Rethinking Courtesy Titles in Obituaries | Conscious Style Guide
When we die, we lose much of our say in how we want our lives, achievements, and identities framed in obituaries—that power is given to editors and journalists, who often follow industry norms.
Even though most U.S. publications have stopped using courtesy titles, exceptions are sometimes made for obituaries, where Mr., Ms., and so on are used to show respect. For example, Philly.com, the website for The Philadelphia Inquirer and Philadelphia Daily News, generally does not use honorifics; however, in a 2018 obit for legendary Philadelphia Eagles player Tommy McDonald, an honorific was used—for him and no one else. Honorifics also hold a precious place in certain cultural contexts, such as racial or regional. Using titles in the South, for example, can be a matter of respect and even racial equality. Read more
CSG in the News
Changing the Conversation, One Word at a Time: How Professional Organizations Are Pushing for Changes in the AP Stylebook—and Beyond | Center for Journalism Ethics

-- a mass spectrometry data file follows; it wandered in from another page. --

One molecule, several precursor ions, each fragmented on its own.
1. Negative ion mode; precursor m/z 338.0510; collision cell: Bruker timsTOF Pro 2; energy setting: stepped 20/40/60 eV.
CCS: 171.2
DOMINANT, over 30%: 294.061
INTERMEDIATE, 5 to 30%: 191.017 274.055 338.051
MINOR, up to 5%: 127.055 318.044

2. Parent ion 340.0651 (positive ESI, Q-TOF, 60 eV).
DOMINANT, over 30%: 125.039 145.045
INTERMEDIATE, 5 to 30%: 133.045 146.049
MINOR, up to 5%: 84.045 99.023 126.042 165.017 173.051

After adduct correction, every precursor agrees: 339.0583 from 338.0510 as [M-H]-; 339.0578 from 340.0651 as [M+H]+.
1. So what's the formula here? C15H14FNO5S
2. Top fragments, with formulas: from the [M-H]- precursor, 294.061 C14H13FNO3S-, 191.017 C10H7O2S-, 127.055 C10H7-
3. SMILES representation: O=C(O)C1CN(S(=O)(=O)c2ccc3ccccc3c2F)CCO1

“I’m trying to push critical thought more. There are no simple answers. You need to just live conscious language.” —Karen Yin, founder, Conscious Style Guide
From the World of Conscious Language
Words You’ll Never See Me Use in Restaurant Reviews | San Francisco Chronicle
“If caring about other people means I have to find a better and more creative word than ‘addictive’ to describe how good a bag of chips is, I’m fine with the small inconvenience of that.”
My Column’s Name Does a Disservice to the Immigrants Whose Food I Celebrate. So I’m Dropping It.| The Washington Post
“By writing about immigrant cuisines under a cheap-eats rubric, I have perpetuated the narrative that they should always be thought of as budget-priced.”
Stop Calling Food “Plantation” | Munchies
“Even if accidental, ‘plantation’ dishes and products add to a legacy of fictionalized history that seeks to erase hundreds of years of human trafficking, torture, rape, and forced labor without erasing any of the pain or generational inequities that resulted.”
“I can’t repost sensationalized pictures of thin, white women hovering over bathroom scales…because they reinforce harmful myths about eating disorders.”